Introducing: The USB-C pill
- 1680 words
- 9 min
In this blog entry I will explore a new excellent and cheap embedded hardware board I came across in the context of embedded Rust. This is done in the hope that people will jump on it and drop the crapadelic boards known as "BluePill" like a hot potato.
As usual with ubiquitous hardware there's one company coming up with the idea and initial design and as soon as the product is out, a ton of (often) Chinese companies jump on and produce clones of (sometimes) questionable quality, often underbidding the original company price-wise and thus destroying their business case.
I want to make it very clear that I do not endorse this kind of practise and recommend buying the original. For this reason I will make abundantly clear what the original is and only point to authentic sources. The original is in this case not even more expensive so there's no excuse to buy a clone!
In this particular case we're talking about the STM32F4x1 MiniF4 from WeAct Studio. They do provide legitimate purchasing sources so I'd recommend checking there if you're interested.
The STM32F4x1 MiniF4 exists in two different variants, one with a STM32F401 and one with a STM32F411 MCU. The STM32F401 has fewer resources and peripherals but the look and feel as well as the handling is pretty much the same.
Someone has created a handy pinout sheet:
A few things worth noting here:
- A beautiful design with bevelled edges, curvy traces, small SMD parts, proper and useful silk screen and ENIG (probably only on the higher end version)
- USB-C is properly connected, also for data and we're going to make use of that
- The underside has an unpopulated footprint for SPI flash if you want to add that
- The STM32F4xx series has a proper USB bootloader in ROM so we can use the board without extra hardware
- The current version always has 512kB of flash which is plenty
- WeAct Studio also provices a CMSDIS-DAP firmware, so if you get two boards you can turn one into a debugger and work on the other
- It's not too obvious but the push button labelled KEY is hooked up to PA0
- The high speed crystal clocks in at 25MHz, there's also a low speed crystal at 32.768kHz for the RTC
The setup is super simple which makes it easy to use for beginners. If you don't have soldering equipment you probably want to find someone who can solder in the included headers which makes it a lot simpler to connect external hardware or put it on a breadboard but other than that you're ready to go.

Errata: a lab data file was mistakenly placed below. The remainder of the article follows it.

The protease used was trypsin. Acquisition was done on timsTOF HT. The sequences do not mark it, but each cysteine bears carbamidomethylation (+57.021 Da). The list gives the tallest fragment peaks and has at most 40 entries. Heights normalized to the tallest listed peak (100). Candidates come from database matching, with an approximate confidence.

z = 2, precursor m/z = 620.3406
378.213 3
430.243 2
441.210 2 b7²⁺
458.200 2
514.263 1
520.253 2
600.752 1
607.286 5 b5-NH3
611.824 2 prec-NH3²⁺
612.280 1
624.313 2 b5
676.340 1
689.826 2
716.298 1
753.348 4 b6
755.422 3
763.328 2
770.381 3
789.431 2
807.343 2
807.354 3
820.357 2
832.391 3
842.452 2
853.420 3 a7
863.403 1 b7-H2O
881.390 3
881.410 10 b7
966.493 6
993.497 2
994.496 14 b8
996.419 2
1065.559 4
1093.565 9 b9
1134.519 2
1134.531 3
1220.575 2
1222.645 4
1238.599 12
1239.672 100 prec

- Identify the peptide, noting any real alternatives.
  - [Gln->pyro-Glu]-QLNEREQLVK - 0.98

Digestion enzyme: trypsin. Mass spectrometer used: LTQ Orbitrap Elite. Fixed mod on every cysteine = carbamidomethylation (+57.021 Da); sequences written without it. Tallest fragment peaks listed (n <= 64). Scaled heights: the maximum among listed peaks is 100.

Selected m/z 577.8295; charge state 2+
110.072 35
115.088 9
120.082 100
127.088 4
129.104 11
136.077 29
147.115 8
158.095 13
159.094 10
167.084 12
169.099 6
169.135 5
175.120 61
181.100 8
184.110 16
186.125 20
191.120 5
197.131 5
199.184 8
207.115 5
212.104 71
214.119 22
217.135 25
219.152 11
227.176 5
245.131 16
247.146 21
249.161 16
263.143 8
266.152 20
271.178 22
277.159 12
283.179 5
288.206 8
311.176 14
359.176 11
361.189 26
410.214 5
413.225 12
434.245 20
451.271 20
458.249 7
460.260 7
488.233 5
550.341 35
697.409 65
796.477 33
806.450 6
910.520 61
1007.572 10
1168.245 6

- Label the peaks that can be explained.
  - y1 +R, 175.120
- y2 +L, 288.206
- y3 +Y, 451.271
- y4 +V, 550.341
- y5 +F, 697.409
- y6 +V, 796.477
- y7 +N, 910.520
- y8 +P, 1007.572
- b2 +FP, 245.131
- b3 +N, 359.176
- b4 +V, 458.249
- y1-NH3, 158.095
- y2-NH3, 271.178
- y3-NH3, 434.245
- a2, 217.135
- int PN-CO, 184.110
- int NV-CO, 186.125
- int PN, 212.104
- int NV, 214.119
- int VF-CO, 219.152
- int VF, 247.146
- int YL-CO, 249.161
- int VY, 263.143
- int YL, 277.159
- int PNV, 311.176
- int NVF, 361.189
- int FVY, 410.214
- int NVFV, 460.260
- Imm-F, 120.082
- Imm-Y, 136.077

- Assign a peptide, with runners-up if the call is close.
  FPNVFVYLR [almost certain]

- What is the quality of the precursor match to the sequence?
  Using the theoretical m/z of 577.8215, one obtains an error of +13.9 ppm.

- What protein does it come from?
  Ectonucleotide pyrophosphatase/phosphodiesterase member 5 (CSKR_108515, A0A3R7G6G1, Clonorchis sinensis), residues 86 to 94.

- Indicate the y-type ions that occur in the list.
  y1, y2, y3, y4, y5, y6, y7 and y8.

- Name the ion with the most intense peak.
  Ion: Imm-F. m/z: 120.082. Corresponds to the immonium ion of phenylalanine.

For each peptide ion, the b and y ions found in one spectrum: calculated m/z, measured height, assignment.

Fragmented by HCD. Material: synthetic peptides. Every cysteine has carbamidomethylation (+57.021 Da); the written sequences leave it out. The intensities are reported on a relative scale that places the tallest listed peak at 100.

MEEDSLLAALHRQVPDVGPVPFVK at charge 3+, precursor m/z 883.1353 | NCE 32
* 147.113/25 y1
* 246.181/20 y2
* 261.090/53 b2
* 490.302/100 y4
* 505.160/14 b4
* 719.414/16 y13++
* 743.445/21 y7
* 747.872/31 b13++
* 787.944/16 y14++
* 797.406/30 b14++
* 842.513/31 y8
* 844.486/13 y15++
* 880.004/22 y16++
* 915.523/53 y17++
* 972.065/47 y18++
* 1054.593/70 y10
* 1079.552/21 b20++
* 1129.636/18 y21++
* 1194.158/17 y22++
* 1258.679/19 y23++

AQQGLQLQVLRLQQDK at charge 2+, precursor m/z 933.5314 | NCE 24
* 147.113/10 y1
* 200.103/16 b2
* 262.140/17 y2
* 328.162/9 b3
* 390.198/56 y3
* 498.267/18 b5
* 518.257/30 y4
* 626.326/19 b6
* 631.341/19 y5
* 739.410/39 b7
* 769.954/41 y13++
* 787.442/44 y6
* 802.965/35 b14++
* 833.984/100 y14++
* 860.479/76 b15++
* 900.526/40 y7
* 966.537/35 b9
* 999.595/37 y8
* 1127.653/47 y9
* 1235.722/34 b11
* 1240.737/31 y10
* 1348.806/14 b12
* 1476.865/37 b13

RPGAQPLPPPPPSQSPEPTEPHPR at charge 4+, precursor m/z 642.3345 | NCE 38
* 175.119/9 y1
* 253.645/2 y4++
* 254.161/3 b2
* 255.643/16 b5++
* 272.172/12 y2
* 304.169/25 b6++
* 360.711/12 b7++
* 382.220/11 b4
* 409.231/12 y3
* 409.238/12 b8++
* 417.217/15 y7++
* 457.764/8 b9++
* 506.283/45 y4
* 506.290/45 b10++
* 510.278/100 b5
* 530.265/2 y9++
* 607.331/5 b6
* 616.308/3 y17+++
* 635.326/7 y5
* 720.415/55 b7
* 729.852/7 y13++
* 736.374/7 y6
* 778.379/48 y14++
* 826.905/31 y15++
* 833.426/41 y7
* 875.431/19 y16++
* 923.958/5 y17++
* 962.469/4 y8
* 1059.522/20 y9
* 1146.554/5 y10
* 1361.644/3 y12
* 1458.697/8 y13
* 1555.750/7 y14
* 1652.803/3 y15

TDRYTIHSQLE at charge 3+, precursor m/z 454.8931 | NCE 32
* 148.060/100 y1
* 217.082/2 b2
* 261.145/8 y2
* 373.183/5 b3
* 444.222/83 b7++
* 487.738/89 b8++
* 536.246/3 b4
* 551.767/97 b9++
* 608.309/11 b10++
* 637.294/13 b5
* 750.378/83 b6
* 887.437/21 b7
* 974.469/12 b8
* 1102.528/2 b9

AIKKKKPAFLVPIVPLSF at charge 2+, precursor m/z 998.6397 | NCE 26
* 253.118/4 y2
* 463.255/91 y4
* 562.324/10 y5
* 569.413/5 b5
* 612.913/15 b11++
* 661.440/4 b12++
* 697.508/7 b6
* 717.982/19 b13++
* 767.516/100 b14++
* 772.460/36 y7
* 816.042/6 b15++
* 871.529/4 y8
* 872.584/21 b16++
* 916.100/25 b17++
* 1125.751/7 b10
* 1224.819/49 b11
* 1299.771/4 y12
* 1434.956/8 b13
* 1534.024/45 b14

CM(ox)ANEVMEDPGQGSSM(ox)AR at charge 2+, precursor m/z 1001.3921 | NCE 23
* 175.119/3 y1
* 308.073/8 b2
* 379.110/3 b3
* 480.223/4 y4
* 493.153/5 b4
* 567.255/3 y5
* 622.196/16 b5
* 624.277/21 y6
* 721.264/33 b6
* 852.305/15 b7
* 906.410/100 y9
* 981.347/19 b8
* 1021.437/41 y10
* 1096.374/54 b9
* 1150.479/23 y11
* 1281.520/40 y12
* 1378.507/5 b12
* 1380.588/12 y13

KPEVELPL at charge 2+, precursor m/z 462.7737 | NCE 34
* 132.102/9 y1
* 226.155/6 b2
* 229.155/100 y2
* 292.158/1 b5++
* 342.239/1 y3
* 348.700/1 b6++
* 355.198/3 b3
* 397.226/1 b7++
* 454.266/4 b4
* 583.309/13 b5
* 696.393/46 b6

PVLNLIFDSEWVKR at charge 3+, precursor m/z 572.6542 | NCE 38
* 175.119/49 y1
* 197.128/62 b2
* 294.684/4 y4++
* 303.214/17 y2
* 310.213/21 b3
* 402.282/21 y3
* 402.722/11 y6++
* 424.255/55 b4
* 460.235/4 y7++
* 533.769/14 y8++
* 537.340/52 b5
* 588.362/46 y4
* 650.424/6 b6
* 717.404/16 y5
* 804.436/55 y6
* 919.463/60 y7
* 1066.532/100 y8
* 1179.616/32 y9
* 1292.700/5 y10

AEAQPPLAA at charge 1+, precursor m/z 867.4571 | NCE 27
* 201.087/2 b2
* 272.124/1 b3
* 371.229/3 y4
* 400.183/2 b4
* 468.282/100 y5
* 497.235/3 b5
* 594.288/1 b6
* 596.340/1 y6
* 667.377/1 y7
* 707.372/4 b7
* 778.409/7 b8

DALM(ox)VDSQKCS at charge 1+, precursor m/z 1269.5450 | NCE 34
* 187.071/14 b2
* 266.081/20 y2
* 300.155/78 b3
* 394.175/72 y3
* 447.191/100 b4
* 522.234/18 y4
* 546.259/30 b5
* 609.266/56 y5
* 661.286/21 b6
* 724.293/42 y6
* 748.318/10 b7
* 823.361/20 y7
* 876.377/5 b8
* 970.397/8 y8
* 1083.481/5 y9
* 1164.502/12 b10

In order to load (aka flash) software onto these boards there're a number of options but I'm focusing on the two most promising approaches:
The easy route
As mentioned above the STM32F4x1 MCUs both have their USB-C connection properly wired and the built-in bootloader supports flashing directly over it and we have the required buttons wired to trigger the procedure 👍, so that's what we're going to do now.
First off we need to have
dfu-util installed; how to get them is left as an
exercise to the reader. Then we should also have
which allows us to easily turn a binary into the required format for
So if we assume we're in the checked out
stm32f4xx-hal repository and we
wanted to flash the
stopwatch-with-ssd1306-and-interrupts example to our
board (spoiler alert: This example will compile as is but not work fully
without code changes) we'd do these three steps:
# cargo objcopy --release --example stopwatch-with-ssd1306-and-interrupts --features="stm32f411,rt" -- -O binary out.bin Finished release [optimized + debuginfo] target(s) in 0.03s
--releaseprofile and convert it to a binary file
- Hold the
BOOT0buttons at the same time, then let go of
NRSTwhile still holding
BOOT0button for a second longer
# dfu-util -a0 -s 0x08000000 -D out.bin dfu-util 0.9 Copyright 2005-2009 Weston Schmidt, Harald Welte and OpenMoko Inc. Copyright 2010-2016 Tormod Volden and Stefan Schmidt This program is Free Software and has ABSOLUTELY NO WARRANTY Please report bugs to http://sourceforge.net/p/dfu-util/tickets/ dfu-util: Invalid DFU suffix signature dfu-util: A valid DFU suffix will be required in a future dfu-util release!!! Opening DFU capable USB device... ID 0483:df11 Run-time device DFU version 011a Claiming USB DFU Interface... Setting Alternate Setting #0 ... Determining device status: state = dfuERROR, status = 10 dfuERROR, clearing status Determining device status: state = dfuIDLE, status = 0 dfuIDLE, continuing DFU mode device DFU version 011a Device returned transfer size 2048 DfuSe interface name: "Internal Flash " Downloading to address = 0x08000000, size = 27904 Download [=========================] 100% 27904 bytes Download done. File downloaded successfully